Two elite universities that have made headlines in recent weeks for their lackluster response to antisemitism on their campuses have raked in billions in taxpayer-backed federal funds in recent years, according to an analysis conducted by OpenTheBooks and provided to Fox News Digital.
Harvard University and the University of Pennsylvania have found themselves embroiled in controversy over their handling of antisemitic incidents on campus following Hamas’ bloody attacks on Israelis and Israel’s response.
The issues have boiled over in recent weeks, leading to outside pressure from donors and top law firms to do more to protect Jewish students. Some politicians have even questioned whether universities that don’t do enough to restrain antisemitic actions on campuses should have their tax-exempt statuses revoked.
Harvard and UPenn, which have been among the colleges at the center of the storm, have received billions in federal payments over the past five years and billions more in federal tax breaks on their endowments.
“Are these wealthy universities operating in the public interest or their own special interest? Since these schools are educational charities under IRS code 501(c)3, Congress should hold hearings,” OpenTheBooks founder Adam Andrzejewski told Fox News Digital.
“For example, Harvard and UPenn are now more federal contractor than educator, collecting more on government contracts and grants than undergraduate student tuition.
“With the U.S. taxpayer subsidies, tax breaks and federal payments into Harvard and UPenn exceeding $1 billion per year, it’s time to revisit the definition of a public charity. Collectively, these two schools have gamed the tax code for vast institutional enrichment.”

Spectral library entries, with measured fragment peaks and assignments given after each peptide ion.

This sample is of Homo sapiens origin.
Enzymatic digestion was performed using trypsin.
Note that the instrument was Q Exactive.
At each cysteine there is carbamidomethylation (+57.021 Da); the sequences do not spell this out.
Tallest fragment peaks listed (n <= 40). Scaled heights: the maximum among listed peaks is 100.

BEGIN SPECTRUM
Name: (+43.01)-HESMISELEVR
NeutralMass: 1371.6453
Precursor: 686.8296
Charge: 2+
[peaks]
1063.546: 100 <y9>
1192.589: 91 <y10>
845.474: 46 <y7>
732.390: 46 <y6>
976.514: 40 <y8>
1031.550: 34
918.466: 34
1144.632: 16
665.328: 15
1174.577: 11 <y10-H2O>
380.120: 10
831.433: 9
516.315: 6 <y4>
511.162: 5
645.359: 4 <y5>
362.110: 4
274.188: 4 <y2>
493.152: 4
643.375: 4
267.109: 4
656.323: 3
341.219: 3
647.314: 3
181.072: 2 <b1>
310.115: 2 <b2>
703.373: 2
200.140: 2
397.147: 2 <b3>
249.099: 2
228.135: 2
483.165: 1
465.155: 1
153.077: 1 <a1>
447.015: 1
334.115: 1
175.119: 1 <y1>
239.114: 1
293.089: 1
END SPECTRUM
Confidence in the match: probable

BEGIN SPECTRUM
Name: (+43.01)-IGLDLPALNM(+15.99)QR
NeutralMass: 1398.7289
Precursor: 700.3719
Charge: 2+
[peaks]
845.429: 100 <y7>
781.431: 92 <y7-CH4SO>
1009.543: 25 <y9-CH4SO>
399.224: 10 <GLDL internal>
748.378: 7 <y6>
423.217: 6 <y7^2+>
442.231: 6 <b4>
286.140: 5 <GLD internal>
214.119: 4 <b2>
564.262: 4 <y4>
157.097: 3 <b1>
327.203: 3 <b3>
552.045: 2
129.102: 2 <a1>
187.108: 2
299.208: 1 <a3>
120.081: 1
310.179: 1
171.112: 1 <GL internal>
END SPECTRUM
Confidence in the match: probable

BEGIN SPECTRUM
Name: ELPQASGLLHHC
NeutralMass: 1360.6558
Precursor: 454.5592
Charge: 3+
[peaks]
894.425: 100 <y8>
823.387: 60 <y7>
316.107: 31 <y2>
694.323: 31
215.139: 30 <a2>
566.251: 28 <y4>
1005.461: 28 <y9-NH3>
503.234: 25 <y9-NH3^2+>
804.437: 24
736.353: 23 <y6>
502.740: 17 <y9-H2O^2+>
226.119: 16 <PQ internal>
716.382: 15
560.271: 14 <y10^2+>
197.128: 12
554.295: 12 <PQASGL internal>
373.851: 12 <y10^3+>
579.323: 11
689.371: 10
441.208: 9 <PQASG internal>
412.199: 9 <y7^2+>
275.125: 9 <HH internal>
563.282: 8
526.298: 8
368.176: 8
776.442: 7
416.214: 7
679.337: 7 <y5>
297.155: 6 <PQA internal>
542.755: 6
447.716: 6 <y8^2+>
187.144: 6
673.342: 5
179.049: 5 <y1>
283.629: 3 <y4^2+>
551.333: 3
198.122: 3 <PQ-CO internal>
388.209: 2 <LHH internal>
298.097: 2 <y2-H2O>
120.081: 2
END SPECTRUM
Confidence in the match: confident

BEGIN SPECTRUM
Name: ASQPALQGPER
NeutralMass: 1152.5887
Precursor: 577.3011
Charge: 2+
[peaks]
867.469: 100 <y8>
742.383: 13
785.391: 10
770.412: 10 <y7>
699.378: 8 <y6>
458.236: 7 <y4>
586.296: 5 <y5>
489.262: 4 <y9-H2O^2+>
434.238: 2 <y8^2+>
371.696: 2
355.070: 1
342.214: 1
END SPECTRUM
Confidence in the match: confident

Andrzejewski’s group discovered that between 2018 and 2022, Harvard received $3.13 billion in total federal payments, which includes federal grants and contracts, while UPenn received $4.38 billion in payments.
The universities also received generous tax breaks on their endowments. During those same years, Harvard’s endowment totaled $50.9 billion, and the university received $2.17 billion in special federal tax treatment. UPenn’s endowment totaled $20.7 billion, and it received $1.28 billion in special federal tax treatment during that time.
“Who knew that you were subsidizing the wealthy Ivy League? They don’t need taxpayer help,” Andrzejewski said.
The two universities have come under fire in recent weeks over their response to rising antisemitic incidents on campus.
Harvard has faced severe criticism since dozens of student organizations signed a statement issued by the Harvard Palestine Solidarity Groups that blamed the “Israeli regime” for “all unfolding violence” in the hours after Hamas’ unprecedented Oct. 7 attack on Israel.
The incident led to a prominent law firm pulling job offers from students who belong to those student organizations.
Israeli students at the university also reportedly faced “anti-Israel and antisemitic bias” from Harvard professor Marshall Ganz, the Boston Herald reported.